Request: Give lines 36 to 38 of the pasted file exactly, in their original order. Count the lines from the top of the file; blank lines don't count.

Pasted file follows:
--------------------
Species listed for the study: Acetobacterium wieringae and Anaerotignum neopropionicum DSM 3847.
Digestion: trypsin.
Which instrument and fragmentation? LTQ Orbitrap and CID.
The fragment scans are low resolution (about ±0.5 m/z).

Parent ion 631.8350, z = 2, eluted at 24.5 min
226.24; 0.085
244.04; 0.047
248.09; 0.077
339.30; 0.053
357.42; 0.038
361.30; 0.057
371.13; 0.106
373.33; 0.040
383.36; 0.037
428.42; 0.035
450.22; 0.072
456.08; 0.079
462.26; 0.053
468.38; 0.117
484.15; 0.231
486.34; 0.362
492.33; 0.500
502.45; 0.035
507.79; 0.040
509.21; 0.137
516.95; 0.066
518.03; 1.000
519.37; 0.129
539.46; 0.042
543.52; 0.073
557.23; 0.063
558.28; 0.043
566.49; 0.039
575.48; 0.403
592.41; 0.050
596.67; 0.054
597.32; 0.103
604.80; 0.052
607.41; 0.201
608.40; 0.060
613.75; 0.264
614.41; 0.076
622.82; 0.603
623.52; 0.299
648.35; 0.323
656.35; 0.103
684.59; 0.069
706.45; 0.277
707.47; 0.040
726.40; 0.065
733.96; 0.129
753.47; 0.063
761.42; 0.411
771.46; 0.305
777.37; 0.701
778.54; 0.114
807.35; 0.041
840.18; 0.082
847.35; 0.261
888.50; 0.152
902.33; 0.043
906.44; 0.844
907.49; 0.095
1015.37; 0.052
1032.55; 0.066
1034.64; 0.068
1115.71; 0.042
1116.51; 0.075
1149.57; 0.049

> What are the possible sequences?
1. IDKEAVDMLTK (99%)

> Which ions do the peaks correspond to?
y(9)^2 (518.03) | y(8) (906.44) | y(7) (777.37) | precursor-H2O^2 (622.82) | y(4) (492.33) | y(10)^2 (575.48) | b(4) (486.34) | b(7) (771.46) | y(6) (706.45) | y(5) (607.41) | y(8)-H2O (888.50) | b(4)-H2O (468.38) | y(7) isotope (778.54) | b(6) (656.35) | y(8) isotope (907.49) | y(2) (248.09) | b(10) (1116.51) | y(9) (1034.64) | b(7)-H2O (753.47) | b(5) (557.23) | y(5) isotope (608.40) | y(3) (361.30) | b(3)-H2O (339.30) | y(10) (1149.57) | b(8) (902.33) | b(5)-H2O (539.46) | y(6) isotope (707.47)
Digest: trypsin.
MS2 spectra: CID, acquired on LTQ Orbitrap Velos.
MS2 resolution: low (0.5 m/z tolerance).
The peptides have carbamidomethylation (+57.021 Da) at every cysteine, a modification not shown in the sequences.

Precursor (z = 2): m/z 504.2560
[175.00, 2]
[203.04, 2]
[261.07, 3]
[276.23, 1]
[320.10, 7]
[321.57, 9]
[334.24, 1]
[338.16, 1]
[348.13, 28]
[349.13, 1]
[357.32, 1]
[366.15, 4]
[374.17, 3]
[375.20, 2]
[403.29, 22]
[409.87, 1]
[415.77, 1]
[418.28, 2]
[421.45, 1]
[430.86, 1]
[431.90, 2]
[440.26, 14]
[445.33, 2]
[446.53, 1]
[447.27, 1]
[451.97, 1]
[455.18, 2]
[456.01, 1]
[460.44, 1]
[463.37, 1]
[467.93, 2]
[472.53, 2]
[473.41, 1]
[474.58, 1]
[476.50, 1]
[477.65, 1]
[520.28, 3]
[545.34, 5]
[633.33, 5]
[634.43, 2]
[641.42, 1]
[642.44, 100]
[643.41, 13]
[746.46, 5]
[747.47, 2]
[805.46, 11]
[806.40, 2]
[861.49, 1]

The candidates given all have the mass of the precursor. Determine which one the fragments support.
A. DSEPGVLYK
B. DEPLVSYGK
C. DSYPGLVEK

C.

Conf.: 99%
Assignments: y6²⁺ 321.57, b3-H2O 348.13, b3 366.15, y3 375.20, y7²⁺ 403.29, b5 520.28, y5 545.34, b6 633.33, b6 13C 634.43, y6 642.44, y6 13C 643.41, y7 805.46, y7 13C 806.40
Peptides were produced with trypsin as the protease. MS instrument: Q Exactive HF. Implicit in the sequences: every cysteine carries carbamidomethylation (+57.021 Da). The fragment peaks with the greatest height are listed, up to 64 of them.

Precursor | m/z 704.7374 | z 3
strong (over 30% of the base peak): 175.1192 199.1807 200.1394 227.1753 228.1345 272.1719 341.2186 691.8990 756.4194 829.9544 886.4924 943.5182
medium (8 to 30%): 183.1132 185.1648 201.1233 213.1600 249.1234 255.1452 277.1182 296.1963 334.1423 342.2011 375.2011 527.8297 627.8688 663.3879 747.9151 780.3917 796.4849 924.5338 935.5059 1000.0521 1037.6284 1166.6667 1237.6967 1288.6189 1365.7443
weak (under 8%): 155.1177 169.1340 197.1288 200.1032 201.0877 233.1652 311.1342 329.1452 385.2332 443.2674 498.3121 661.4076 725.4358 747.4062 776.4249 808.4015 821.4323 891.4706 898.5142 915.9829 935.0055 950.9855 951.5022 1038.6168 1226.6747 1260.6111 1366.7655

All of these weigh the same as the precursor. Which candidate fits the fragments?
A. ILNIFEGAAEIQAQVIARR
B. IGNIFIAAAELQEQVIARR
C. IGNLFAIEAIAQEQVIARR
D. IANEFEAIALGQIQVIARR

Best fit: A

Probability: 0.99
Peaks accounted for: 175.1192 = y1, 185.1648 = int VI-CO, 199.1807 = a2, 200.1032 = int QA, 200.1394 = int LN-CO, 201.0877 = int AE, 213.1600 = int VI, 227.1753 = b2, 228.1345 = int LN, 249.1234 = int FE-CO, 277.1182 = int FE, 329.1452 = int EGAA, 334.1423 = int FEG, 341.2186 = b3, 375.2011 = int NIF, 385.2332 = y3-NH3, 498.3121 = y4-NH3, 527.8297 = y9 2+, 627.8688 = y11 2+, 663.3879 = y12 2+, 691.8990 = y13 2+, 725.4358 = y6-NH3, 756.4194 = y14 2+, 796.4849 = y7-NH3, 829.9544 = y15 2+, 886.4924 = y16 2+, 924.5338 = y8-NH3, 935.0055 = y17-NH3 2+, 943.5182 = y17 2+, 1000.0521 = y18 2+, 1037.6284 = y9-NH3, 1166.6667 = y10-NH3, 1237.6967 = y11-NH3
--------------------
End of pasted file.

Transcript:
596.67; 0.054
597.32; 0.103
604.80; 0.052